SE models have steel wheels; all other models have 17 or 19-inch alloys. SXT and R/T variants see the specification levels increase still further and some of the added goodies include a power-operated driver's seat, a more comprehensive instrument display plus on-board information computer, fog-lights and stain and odour repellent seat fabric. Extra cost options include an excellent MyGig multimedia infotainment system with 3D satellite navigation, Bluetooth connectivity and rear view camera. This costs an extra 1,468 or 1,957 with the added rear seat video entertainment unit.

The three rows of seats and their slide and fold combinations are very clever and, in the main, easy to use. The added under-floor (or under-seat) lined storage boxes are well thought out and the cooler section in the glovebox for drinks is very useful.

With the middle and rear rows of seats folded down there is a long flat load floor and this can be extended further by folding the front passenger seatback down. In many ways the versatile seating is a prime reason for buying the Journey, that and its non-conventional MPV styling. A word of warning: the middle row of seats is not really wide enough for three adults. With all three rows of seats in use the luggage space is pretty limited at 302 litres but the under-floor/under-seat storage bins help rectify that. With the middle and rear rows of seats folded down, the load area is a huge 1,914 litres although the hard plastic-covered rear wheel arches intrude significantly into the load space.

The quality of materials, the design of the dashboard and the build quality is probably the best we have seen from Dodge so far, but the feel of the materials and the overall look isn't as yet up to the standards set by European, Japanese or indeed the Korean brands.

As for performance and driveability? Again, the Journey is outclassed by many of its competitors but by a lesser amount than other models in the Dodge range. The engine we know well from VW: it's noisy at times but it's strong, responsive and relatively fuel-efficient given the size of vehicle it is powering. My 2.0-litre CRD SXT turbodiesel test car with a 6-speed automatic transmission returned 27mpg during my Cruise to Bruges — around 6mpg less than the manual transmission model I tested during the product launch earlier this year.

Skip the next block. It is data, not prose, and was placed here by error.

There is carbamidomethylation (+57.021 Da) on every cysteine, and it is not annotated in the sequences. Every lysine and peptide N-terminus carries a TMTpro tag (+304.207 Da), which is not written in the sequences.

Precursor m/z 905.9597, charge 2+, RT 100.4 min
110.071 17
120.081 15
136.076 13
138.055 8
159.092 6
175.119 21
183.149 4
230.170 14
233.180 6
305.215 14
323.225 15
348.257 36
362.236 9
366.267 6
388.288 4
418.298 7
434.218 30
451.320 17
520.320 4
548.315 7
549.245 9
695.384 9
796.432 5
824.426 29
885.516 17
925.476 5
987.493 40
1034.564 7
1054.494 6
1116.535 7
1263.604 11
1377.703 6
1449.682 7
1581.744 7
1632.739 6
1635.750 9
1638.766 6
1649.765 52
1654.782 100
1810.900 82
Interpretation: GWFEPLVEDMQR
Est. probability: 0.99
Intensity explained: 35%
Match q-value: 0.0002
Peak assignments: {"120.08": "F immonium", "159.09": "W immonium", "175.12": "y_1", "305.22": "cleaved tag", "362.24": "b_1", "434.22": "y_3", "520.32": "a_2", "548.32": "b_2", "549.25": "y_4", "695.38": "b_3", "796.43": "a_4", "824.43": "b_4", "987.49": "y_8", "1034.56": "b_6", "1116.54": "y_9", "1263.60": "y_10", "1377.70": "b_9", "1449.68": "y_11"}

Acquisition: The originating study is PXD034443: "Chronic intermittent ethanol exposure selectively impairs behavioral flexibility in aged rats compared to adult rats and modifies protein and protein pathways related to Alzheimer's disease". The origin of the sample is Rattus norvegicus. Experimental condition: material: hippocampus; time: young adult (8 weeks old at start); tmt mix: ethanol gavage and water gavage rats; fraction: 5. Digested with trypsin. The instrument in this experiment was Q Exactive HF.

When it comes to handling the Journey doesn't set any new standards — it is no more than capable and the steering responses are lazy. But it scores much better for ride comfort and generally coped well with motorways and the unforgiving cobbled streets of Bruges.

Overall the Journey is an interesting concept and good at what it is designed to do: carry people and lug loads. But in this competitive world there are more sophisticated vehicles of a similar people and load carrier type being discounted by European manufactures.

The mainstream Journey models do not have a significant pricing edge over the competition to make them attractive enough for cash-strapped customers to be bold enough, in these hard times, to buy a Dodge. Added to which, the published prices not as competitive as those of other Dodge models, driving and handling refinement is so-so and the automatic model is more expensive to tax. Reasons to buy include the distinctive non-family-bus styling, the high specification and the easy-to-use versatile seating.

On pricing, my '58' registration plate 'Bruges Cruiser' Journey 2.0 CRD SXT automatic weighed in at 20,749 but I have just seen advertised in my local paper by a Chrysler Group dealership the same model, same year, same specification and 3,000 miles on the clock for just 17,800. You see, there are bargains still out there! — David Miles

Dodge Journey 2.0 CRD SXT Automatic
| 20,749
Maximum speed: 113mph | 0-62mph: 11.8 seconds
Overall test MPG: 27mpg | Power: 138bhp | Torque: 229lb ft
CO2 186g/km | VED Band E 210 | Insurance group 11E